Today, on a sultry Saturday morning in New Delhi, I attended an induction session organized by the Times of India as part of its Teach India initiative. I was, I think, the first one to arrive. For quite a while, I have been searching for a cause to align myself with, and helping to educate underprivileged children struck me as an endeavour worth my time. If nothing else, I looked forward to an avenue of escape from a life that had become supersaturated with corporate angst and urban self-preoccupation, and to channelling my energy towards something outside of myself.
Representatives from three of the many partner NGOs enlisted in Teach India ran the induction and described their organizations’ missions: Katha, Prayas, and Butterflies. The audience comprised about 60 to 80 attendees, all would-be volunteers. After the NGOs outlined their activities, we each had to decide which NGO we wanted to work with and then sign up with them.
There was one heckler in the audience who cross-questioned the representative from Butterflies, an NGO for street children, suggesting that the organization had nothing valuable to offer either children or volunteers and alleging that it was just exploiting educated people in the name of charity. Her demeanour was loud and abrasive, but others in the room gallantly came to the NGO’s defence, including a former UNICEF staff member. The theme of the response seemed to be, “Ask not what your NGO can do for you, ask what you can do for your NGO.” That was a good moment.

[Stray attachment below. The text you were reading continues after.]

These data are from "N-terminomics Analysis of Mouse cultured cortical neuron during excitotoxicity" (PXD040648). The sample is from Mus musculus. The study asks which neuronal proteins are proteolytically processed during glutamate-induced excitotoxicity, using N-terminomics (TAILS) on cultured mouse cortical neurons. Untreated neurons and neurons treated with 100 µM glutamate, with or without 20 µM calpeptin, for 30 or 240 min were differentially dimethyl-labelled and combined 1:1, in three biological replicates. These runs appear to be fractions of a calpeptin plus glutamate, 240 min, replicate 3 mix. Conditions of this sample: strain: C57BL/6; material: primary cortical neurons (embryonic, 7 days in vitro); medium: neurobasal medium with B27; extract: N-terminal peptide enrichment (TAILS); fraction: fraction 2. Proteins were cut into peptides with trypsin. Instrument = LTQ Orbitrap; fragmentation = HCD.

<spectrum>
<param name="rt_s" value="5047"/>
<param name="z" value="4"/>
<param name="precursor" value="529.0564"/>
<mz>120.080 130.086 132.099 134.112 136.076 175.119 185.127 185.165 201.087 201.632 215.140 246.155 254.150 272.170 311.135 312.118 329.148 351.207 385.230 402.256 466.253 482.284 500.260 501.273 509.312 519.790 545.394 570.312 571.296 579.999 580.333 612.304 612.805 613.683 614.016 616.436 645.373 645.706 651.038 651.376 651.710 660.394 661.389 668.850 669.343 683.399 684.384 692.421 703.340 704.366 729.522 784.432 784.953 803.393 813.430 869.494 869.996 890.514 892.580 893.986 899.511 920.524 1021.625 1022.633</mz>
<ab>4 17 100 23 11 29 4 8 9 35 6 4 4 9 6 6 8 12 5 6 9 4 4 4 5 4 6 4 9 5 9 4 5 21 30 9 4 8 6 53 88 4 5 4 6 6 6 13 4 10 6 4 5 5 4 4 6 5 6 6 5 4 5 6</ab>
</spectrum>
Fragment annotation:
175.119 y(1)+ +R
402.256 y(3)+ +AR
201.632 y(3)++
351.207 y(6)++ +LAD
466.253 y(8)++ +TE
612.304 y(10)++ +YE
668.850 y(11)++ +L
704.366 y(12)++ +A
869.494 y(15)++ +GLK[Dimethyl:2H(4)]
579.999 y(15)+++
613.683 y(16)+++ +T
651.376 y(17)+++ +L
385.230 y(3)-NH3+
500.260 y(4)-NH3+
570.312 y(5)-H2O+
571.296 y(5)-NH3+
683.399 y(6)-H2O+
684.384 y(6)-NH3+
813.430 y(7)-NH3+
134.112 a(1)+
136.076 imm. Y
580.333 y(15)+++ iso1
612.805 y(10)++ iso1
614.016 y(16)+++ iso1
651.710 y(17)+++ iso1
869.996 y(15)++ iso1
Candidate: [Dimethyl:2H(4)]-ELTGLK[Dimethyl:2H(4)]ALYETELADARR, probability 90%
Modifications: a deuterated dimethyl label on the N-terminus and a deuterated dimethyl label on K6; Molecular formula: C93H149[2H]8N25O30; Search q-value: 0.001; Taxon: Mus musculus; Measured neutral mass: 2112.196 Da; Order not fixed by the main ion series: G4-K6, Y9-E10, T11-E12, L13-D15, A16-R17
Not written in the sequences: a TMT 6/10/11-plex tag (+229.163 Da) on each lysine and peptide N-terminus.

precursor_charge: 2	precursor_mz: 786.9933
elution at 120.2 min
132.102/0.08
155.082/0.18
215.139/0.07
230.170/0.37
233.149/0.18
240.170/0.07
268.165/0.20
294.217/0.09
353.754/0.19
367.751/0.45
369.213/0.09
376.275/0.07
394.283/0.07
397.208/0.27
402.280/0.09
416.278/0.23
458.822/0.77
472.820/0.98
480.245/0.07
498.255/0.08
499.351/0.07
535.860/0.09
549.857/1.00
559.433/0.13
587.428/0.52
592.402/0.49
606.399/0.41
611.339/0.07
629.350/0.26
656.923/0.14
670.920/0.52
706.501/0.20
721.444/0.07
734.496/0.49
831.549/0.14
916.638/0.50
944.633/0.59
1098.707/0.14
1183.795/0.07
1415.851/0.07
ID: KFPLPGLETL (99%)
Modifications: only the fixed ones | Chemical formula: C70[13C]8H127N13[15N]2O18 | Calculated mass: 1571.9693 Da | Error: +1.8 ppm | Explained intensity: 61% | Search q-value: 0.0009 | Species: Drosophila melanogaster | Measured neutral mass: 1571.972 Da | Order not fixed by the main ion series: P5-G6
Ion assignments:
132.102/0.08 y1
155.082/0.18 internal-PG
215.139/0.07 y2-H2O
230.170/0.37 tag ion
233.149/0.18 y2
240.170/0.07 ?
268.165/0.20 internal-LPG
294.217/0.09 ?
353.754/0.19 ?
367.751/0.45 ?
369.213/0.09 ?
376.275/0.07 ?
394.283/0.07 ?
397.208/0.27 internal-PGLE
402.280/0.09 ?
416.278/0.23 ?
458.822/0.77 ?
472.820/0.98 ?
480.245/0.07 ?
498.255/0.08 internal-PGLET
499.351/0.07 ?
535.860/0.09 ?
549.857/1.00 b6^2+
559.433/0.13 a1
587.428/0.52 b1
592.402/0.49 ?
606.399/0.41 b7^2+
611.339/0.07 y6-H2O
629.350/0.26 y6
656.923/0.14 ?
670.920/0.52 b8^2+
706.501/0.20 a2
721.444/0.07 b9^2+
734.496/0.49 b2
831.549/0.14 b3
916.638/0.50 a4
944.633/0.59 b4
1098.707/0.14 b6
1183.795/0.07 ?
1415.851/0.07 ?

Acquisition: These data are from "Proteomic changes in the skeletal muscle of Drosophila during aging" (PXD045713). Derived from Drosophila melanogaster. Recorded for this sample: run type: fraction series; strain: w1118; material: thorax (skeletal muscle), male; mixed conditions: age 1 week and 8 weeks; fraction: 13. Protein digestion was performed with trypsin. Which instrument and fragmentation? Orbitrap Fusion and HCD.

It didn’t take me too long to decide that I wanted to sign up with Katha, which is also a respected non-profit publishing house known for its collections of Indian short stories translated from regional languages into English. Katha runs 96 schools for underprivileged children across Delhi as well as 50 early childhood development centres for children aged 2-8 that eventually mainstream the children into MCD schools and offer continuing support and remedial programs. At their Lab School in Govinpuri, they conduct not only reading programmes and IT courses for young children, but also house a social work institute that aims to create awareness on political, legal and social issues affecting children. They also run a reading programme, vocational schools, and a “school on wheels” for street children.
Next on the agenda is an induction with Katha, at which time volunteers can explore the different programmes in more detail and decide which one they want to get involved with. Stay tuned.